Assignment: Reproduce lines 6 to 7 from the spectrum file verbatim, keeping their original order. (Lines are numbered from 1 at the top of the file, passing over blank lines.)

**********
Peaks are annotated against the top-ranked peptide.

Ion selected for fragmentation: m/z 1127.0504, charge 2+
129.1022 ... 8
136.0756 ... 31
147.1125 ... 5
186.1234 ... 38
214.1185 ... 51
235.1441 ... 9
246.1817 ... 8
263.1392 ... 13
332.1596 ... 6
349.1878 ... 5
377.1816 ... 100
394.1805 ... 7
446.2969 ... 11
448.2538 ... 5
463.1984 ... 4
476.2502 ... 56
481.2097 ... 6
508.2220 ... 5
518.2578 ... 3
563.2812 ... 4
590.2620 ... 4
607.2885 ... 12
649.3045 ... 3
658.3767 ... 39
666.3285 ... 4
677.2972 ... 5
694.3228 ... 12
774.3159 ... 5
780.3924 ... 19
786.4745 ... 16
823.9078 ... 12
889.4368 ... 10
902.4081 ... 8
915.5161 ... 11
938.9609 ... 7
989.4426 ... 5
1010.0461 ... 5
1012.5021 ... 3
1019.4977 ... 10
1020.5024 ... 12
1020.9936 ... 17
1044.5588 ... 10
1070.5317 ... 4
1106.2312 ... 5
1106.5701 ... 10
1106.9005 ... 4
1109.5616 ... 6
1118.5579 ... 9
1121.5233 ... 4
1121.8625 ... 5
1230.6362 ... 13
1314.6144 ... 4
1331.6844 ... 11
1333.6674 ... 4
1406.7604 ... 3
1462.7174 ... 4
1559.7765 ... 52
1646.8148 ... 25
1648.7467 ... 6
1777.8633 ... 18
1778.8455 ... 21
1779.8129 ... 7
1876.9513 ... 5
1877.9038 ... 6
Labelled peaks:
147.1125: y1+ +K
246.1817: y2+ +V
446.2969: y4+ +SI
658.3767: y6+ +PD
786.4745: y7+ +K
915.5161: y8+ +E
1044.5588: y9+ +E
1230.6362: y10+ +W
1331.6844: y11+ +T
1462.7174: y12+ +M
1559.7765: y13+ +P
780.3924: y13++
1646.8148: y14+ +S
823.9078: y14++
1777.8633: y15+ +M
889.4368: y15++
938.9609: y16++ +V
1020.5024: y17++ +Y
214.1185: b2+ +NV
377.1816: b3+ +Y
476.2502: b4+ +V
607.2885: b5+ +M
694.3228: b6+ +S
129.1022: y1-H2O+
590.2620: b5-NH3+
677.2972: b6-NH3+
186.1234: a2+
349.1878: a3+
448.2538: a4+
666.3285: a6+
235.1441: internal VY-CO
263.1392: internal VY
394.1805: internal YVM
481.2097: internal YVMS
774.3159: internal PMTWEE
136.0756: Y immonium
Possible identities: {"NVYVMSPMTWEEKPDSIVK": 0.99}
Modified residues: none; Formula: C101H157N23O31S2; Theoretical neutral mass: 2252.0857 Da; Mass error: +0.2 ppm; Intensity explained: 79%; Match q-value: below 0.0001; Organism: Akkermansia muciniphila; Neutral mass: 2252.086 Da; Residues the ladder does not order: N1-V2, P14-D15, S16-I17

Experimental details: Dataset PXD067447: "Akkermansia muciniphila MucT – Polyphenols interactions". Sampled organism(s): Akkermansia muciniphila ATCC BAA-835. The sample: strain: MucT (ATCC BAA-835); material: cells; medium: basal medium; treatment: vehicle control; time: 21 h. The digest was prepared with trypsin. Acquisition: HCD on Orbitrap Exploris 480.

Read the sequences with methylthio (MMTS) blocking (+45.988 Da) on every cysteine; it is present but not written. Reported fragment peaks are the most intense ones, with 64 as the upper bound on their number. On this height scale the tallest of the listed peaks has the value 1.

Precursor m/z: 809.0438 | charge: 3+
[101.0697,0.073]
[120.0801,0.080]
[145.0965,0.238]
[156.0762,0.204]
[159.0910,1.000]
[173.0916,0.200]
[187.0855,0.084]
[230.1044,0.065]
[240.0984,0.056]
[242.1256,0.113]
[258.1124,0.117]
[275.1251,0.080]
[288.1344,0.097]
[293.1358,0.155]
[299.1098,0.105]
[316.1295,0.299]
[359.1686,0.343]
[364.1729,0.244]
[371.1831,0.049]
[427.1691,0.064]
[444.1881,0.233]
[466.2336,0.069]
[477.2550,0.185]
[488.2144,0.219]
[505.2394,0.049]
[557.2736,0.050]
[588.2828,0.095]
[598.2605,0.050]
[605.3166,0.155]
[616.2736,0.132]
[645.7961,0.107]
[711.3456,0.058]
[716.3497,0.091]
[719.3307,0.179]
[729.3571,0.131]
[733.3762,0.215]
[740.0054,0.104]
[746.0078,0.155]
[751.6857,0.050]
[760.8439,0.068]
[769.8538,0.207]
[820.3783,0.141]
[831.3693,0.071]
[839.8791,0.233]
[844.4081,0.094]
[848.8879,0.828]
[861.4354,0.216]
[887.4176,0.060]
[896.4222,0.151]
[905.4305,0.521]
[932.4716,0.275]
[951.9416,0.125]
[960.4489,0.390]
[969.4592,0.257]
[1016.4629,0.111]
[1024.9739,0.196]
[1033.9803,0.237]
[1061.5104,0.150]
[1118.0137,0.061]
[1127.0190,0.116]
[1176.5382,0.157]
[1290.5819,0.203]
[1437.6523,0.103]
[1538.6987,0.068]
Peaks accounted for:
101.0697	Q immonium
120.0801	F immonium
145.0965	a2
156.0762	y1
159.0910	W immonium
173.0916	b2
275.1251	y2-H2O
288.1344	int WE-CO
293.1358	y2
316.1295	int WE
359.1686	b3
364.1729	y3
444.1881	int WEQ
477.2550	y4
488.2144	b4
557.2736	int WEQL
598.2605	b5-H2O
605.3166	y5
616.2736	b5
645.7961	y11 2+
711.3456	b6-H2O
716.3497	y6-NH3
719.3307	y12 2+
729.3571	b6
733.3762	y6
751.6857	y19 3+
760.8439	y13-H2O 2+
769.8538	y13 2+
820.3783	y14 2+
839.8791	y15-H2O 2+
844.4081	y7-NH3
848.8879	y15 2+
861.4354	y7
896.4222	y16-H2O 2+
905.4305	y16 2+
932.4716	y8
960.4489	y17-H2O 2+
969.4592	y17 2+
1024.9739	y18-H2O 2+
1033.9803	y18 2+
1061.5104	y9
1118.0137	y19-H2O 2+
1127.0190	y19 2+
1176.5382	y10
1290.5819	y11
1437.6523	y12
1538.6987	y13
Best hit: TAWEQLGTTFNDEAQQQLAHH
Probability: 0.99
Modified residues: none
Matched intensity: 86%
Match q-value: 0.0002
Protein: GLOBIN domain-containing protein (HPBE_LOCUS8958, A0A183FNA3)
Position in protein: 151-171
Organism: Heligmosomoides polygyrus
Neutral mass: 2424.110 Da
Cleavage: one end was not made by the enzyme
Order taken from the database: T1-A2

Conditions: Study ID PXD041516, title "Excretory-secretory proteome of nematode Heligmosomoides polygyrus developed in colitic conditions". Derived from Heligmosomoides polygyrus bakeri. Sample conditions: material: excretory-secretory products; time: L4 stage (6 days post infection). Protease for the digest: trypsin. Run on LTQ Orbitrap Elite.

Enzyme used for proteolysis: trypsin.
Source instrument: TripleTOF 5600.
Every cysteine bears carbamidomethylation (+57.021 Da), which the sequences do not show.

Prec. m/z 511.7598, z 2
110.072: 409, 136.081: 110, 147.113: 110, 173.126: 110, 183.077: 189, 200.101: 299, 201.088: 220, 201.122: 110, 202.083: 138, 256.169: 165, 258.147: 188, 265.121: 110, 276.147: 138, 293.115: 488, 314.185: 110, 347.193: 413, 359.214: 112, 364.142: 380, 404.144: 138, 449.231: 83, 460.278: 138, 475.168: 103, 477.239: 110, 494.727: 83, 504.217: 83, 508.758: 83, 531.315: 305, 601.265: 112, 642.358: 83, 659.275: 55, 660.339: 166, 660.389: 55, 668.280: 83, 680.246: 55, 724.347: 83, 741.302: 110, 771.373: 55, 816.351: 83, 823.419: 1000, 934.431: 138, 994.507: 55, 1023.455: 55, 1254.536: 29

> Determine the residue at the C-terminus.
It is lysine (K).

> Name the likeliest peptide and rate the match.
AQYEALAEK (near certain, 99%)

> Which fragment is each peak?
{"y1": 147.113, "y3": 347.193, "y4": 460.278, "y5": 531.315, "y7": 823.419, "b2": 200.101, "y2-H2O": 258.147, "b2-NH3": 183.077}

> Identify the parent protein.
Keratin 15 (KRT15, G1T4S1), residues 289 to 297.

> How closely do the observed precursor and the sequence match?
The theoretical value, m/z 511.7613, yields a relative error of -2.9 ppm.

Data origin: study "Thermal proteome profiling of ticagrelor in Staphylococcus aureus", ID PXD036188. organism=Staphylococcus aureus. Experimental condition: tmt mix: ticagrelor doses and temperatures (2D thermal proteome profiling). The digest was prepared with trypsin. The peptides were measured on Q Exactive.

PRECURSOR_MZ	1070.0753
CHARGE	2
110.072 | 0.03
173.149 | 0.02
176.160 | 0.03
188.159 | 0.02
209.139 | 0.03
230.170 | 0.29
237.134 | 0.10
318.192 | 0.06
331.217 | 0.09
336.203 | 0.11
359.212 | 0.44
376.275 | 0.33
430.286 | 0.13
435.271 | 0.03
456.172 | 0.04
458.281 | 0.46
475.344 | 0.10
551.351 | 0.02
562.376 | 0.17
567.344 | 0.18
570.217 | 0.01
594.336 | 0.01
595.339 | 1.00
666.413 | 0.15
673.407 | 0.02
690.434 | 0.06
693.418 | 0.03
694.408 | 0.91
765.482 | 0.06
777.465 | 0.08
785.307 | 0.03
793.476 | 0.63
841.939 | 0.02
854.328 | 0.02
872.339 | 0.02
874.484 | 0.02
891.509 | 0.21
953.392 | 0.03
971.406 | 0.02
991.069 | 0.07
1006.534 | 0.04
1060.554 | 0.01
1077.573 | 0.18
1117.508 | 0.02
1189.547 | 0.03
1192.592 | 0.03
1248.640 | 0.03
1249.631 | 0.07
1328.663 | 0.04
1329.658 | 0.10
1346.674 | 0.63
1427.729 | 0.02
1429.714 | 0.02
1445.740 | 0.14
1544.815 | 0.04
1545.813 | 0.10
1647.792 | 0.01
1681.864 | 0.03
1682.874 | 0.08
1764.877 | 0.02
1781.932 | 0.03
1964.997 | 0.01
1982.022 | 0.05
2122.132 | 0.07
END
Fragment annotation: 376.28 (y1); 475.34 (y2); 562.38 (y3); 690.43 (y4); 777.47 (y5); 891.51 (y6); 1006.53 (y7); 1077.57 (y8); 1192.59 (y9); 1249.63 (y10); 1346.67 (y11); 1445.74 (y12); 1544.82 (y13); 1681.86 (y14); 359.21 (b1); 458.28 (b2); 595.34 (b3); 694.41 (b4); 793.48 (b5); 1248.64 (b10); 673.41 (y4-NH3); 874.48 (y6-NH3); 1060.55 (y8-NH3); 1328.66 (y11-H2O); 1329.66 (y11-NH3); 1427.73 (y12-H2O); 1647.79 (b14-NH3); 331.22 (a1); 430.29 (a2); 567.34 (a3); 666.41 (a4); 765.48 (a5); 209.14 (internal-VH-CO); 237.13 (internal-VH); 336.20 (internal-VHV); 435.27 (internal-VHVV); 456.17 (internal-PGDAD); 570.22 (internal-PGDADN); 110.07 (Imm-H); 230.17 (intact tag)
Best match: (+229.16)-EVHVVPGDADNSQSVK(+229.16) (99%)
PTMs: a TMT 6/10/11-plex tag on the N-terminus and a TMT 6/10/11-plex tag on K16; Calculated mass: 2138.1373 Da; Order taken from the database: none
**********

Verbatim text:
186.1234 ... 38
214.1185 ... 51